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Transfer pricing: Emerging issues - Views on News from Equitymaster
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  • Aug 24, 2001

    Transfer pricing: Emerging issues

    Corporates the world over are expanding their wings in an effort to gain a share of the global pie. There is talk of the world fast turning into a global village with economies increasingly becoming inter-connected. But with cross-border trade comes a whole new set of problems. Transfer pricing is one of them.

    When a company opens a branch in another country, gets its products manufactured there and then imports it, there is a question mark over what price should the parent pay for buying the product from the subsidiary. This price till now has been subject to the parentís discretion and has been used by many corporates the world over to control the tax outgo to their Government. In effect, the price at which goods are transferred from one arm of the company to another is known as transfer pricing.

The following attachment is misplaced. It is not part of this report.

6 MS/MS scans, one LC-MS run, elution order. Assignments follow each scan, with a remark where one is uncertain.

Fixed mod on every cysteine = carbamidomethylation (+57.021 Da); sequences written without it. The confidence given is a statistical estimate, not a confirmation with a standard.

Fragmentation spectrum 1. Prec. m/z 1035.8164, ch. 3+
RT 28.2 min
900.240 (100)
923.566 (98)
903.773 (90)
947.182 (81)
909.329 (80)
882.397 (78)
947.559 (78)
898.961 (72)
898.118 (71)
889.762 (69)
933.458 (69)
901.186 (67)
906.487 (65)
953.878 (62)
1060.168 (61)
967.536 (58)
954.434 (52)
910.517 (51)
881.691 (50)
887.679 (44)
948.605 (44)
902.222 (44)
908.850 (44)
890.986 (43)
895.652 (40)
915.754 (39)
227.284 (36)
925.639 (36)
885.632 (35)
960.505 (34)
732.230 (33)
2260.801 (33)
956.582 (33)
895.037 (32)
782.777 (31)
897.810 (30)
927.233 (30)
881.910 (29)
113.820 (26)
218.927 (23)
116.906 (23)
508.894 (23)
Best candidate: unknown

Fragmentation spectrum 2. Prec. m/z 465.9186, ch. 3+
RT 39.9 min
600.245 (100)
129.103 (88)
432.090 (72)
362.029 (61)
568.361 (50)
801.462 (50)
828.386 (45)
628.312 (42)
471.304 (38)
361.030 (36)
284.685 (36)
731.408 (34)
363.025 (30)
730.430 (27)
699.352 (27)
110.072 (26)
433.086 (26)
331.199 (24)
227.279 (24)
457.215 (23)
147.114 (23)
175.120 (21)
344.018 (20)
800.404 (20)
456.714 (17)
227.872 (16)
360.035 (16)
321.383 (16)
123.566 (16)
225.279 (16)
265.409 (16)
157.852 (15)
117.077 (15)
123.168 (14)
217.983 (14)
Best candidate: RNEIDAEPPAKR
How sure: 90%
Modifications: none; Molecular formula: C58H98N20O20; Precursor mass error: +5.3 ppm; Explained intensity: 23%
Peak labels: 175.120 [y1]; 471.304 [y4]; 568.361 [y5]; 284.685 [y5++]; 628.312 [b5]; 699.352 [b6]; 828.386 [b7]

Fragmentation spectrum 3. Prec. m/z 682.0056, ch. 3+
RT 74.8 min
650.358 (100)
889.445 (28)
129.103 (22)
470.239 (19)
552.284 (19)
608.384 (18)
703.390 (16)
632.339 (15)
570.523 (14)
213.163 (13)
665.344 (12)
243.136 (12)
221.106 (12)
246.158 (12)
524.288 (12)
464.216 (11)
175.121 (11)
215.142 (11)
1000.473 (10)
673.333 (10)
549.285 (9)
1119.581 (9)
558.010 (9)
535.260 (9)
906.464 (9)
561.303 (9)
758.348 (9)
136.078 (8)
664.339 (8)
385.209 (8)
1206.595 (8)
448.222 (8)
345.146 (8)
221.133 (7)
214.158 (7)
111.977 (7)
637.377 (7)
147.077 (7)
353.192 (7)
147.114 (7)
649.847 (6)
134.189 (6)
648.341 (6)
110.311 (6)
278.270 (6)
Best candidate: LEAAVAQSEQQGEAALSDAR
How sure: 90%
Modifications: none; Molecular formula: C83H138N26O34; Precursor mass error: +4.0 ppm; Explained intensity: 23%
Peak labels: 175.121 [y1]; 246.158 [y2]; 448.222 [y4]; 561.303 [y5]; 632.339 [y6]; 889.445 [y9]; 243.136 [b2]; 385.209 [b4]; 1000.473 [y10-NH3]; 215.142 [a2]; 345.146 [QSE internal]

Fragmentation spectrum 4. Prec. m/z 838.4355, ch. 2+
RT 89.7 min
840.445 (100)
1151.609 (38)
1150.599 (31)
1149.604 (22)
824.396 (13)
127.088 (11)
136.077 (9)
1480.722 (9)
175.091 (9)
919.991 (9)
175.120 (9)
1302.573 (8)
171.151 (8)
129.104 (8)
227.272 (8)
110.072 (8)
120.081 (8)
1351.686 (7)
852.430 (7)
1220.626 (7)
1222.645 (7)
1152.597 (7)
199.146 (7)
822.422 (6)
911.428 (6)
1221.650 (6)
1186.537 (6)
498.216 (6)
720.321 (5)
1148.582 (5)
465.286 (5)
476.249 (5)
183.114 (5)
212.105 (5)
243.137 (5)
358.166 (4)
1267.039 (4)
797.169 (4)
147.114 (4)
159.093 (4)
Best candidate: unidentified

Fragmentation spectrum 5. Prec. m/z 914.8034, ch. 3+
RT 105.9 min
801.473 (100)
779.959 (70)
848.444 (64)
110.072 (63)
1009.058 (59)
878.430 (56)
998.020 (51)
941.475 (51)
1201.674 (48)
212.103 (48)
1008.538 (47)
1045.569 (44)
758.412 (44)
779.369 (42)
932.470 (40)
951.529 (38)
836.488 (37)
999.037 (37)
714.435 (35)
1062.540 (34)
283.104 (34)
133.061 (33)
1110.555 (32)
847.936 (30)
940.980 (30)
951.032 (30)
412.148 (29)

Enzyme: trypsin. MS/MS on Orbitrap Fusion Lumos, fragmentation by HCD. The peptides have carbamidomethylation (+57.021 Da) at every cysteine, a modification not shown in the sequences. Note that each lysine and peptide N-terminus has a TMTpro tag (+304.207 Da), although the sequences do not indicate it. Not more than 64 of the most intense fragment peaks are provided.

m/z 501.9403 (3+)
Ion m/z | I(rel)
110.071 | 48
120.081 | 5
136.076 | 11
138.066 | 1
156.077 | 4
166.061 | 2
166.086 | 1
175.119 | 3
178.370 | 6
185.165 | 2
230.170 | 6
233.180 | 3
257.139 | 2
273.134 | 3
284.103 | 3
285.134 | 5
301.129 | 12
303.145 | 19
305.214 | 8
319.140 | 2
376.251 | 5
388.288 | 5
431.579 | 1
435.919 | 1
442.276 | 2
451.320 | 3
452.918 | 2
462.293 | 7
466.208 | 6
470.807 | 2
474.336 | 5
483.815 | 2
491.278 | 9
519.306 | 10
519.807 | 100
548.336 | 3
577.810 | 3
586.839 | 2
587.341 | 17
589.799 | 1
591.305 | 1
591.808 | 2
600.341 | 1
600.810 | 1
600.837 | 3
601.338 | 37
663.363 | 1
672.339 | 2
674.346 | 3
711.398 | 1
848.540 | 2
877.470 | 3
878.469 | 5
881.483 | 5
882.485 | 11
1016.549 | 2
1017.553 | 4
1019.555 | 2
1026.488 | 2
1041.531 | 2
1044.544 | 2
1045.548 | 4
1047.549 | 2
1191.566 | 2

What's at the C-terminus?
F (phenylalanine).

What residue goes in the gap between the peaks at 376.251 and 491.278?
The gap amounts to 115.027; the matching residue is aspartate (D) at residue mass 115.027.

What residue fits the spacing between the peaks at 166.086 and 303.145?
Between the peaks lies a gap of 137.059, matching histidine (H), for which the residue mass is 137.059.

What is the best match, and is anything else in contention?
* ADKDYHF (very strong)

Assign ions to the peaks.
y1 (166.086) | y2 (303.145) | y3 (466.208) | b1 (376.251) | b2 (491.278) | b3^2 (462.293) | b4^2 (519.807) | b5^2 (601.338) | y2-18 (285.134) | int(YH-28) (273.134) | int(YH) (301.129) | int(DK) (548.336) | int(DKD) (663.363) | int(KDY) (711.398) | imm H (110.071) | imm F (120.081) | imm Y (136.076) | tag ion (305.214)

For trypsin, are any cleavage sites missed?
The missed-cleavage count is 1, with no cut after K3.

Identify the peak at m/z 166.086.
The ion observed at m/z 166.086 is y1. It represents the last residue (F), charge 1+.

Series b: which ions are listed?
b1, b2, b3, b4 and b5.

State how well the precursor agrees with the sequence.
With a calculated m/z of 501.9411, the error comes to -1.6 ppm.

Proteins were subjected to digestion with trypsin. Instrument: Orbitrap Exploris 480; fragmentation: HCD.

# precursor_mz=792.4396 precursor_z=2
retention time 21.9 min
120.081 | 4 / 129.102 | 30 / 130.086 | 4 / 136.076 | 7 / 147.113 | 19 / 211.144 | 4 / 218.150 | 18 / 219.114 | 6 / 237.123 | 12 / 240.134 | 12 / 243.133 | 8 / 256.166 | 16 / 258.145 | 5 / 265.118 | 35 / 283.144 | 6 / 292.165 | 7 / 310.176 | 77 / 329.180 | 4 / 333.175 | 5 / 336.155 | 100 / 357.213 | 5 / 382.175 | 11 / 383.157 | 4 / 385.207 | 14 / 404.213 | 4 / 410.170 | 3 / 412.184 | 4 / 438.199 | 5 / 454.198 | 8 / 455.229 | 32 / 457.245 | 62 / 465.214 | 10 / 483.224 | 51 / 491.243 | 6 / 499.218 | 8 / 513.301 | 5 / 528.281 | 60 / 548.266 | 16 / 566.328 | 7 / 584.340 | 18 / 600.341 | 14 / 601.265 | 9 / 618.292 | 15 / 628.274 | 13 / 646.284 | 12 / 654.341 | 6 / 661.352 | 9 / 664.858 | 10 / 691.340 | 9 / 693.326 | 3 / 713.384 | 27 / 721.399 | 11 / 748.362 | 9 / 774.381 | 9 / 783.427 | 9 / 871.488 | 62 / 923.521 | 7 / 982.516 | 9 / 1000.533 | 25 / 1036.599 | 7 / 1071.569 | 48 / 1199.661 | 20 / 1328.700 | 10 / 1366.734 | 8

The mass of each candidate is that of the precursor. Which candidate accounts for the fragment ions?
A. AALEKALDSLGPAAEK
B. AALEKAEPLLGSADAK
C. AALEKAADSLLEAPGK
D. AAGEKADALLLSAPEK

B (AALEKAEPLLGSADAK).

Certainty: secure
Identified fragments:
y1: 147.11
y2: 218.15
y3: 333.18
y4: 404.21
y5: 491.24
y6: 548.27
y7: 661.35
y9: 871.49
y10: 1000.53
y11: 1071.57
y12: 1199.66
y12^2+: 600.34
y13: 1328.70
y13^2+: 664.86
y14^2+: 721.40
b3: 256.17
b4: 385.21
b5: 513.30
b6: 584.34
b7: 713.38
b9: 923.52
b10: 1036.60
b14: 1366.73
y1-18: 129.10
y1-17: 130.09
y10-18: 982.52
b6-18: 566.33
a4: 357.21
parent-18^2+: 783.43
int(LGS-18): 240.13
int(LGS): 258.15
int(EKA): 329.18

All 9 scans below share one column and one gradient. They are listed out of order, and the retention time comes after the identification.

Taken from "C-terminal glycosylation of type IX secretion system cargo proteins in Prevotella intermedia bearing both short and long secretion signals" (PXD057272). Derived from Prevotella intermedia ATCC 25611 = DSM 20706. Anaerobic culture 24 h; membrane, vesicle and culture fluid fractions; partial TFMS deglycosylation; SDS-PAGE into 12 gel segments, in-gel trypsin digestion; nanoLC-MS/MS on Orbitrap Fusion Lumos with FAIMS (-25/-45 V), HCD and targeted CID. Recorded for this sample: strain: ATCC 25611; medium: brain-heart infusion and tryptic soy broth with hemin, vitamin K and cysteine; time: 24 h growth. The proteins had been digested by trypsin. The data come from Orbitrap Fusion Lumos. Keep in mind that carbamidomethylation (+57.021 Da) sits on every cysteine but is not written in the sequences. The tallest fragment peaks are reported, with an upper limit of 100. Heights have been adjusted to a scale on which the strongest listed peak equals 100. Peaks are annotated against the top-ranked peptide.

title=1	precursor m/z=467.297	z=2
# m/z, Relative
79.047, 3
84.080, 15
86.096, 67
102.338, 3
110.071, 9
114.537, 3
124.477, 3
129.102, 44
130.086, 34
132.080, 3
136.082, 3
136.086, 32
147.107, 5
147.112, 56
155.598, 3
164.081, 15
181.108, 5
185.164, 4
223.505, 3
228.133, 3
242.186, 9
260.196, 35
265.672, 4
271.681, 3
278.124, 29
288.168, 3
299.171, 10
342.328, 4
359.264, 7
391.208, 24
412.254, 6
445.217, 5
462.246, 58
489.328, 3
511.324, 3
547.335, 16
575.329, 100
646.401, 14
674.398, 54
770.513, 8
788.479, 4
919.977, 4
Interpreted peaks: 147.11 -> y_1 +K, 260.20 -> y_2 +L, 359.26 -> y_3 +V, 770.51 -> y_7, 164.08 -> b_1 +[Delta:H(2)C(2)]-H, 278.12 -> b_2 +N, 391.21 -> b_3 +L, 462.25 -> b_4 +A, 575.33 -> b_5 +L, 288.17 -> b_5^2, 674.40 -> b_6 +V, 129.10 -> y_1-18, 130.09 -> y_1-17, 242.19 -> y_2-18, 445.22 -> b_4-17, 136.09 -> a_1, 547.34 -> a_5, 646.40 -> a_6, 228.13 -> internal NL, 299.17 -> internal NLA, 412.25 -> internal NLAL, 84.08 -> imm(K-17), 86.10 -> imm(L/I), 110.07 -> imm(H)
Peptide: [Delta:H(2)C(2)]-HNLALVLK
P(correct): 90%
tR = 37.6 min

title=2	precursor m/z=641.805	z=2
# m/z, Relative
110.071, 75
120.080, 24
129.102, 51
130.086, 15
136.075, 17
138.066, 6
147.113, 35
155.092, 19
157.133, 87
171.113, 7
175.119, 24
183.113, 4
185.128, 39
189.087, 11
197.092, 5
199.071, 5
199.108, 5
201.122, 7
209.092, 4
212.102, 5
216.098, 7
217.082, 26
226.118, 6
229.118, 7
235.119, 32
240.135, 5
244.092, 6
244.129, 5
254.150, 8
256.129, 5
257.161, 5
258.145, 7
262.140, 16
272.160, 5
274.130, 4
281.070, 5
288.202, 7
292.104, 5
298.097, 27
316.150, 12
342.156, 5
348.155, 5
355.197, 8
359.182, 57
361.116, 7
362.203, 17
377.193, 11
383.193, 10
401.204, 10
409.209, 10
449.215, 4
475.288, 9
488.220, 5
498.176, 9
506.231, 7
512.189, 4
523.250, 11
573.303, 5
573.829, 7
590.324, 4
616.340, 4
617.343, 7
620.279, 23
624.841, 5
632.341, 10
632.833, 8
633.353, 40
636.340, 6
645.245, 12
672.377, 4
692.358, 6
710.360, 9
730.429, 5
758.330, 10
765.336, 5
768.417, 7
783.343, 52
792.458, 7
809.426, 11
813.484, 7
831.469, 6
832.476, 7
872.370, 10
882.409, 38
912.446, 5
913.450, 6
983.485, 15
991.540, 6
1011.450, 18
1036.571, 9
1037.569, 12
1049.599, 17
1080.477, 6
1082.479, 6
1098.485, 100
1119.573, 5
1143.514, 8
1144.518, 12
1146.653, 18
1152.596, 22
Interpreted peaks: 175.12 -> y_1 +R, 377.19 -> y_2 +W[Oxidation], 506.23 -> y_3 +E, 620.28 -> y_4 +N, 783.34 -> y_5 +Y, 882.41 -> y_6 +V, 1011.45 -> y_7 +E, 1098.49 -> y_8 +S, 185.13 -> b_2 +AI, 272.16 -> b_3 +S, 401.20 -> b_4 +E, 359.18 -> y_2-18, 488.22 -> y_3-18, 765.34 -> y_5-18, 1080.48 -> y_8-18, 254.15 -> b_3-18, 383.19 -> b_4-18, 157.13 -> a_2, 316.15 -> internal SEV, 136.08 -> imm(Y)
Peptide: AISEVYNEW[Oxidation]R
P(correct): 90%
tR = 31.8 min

The question arises that how the transfer price can be used as a mechanism to evade tax, especially between countries that have a treaty against double taxation. To explain this letís take an example. Suppose there is an MNC shoe corporation with a subsidiary in India. The Indian subsidiary manufactures shoes at a cost price of Rs 50 per unit and supplies it to the MNC. The MNC sells the same shoes in its own country at Rs 200. To be fair, the transfer price, which the Indian subsidiary should get, is cost plus a reasonable rate of return (i.e. Rs 50 plus). This is where the MNC company calls the shots.

    In India, the corporate tax on profits is at 35%. Suppose for the MNC country the rate of tax is 45%.